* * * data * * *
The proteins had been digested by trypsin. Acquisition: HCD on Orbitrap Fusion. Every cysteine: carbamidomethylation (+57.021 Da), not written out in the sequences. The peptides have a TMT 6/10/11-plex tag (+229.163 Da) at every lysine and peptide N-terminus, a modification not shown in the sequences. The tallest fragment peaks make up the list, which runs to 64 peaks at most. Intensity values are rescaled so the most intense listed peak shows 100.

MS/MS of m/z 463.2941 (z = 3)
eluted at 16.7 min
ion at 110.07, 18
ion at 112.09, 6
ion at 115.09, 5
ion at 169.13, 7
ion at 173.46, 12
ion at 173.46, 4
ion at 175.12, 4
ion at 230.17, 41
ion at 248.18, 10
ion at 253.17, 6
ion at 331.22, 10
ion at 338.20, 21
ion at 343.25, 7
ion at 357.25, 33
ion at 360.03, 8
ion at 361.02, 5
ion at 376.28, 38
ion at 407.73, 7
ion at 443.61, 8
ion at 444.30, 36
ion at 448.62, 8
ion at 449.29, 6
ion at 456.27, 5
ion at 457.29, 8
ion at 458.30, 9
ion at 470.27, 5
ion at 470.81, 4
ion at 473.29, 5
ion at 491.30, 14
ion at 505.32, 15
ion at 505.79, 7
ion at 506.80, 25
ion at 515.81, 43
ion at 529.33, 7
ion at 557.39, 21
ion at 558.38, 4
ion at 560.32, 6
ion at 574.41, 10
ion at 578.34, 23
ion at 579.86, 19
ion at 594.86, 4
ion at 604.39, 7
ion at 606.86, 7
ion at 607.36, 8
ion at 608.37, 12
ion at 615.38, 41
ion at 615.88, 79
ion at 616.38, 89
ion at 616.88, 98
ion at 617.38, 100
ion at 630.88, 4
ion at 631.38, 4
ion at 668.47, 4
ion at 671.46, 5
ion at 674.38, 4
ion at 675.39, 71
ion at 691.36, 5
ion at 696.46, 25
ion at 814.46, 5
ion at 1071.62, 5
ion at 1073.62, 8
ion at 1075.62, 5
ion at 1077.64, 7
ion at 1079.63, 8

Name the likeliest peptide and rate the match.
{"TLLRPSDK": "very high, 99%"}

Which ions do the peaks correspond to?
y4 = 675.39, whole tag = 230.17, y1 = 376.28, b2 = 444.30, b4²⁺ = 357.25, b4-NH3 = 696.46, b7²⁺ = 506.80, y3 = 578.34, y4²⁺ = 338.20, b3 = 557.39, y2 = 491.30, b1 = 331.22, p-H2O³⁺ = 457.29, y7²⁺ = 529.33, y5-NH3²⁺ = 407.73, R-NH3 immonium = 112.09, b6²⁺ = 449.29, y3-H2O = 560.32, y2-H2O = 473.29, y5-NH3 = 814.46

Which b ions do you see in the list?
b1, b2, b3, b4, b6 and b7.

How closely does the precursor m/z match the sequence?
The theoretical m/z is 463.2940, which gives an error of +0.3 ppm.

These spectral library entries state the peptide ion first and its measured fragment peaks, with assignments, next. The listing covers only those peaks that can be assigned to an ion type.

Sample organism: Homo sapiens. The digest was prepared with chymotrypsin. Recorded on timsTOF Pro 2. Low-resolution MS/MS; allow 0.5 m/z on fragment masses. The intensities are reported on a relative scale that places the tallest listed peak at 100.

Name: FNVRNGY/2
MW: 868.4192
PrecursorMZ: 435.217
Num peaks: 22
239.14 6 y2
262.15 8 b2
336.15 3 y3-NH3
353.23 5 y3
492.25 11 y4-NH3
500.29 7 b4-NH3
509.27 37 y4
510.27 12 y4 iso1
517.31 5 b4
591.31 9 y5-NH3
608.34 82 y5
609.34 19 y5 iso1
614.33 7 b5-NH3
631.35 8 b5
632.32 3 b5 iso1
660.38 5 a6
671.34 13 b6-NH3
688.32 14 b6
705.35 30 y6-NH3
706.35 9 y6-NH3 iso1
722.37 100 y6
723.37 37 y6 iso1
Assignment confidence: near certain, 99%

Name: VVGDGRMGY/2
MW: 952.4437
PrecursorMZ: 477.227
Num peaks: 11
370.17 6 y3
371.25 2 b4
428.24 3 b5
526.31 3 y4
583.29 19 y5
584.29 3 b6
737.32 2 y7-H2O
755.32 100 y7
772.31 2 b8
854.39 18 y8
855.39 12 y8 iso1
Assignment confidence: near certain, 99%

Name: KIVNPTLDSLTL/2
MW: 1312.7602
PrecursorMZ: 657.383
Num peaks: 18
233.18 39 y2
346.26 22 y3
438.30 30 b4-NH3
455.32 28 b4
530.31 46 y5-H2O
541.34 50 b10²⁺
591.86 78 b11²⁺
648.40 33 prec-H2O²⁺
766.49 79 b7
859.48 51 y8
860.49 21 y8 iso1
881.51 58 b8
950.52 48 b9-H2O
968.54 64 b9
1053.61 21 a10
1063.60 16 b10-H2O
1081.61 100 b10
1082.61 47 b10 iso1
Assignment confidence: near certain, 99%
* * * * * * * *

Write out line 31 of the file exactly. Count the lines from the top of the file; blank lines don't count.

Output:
ion at 473.29, 5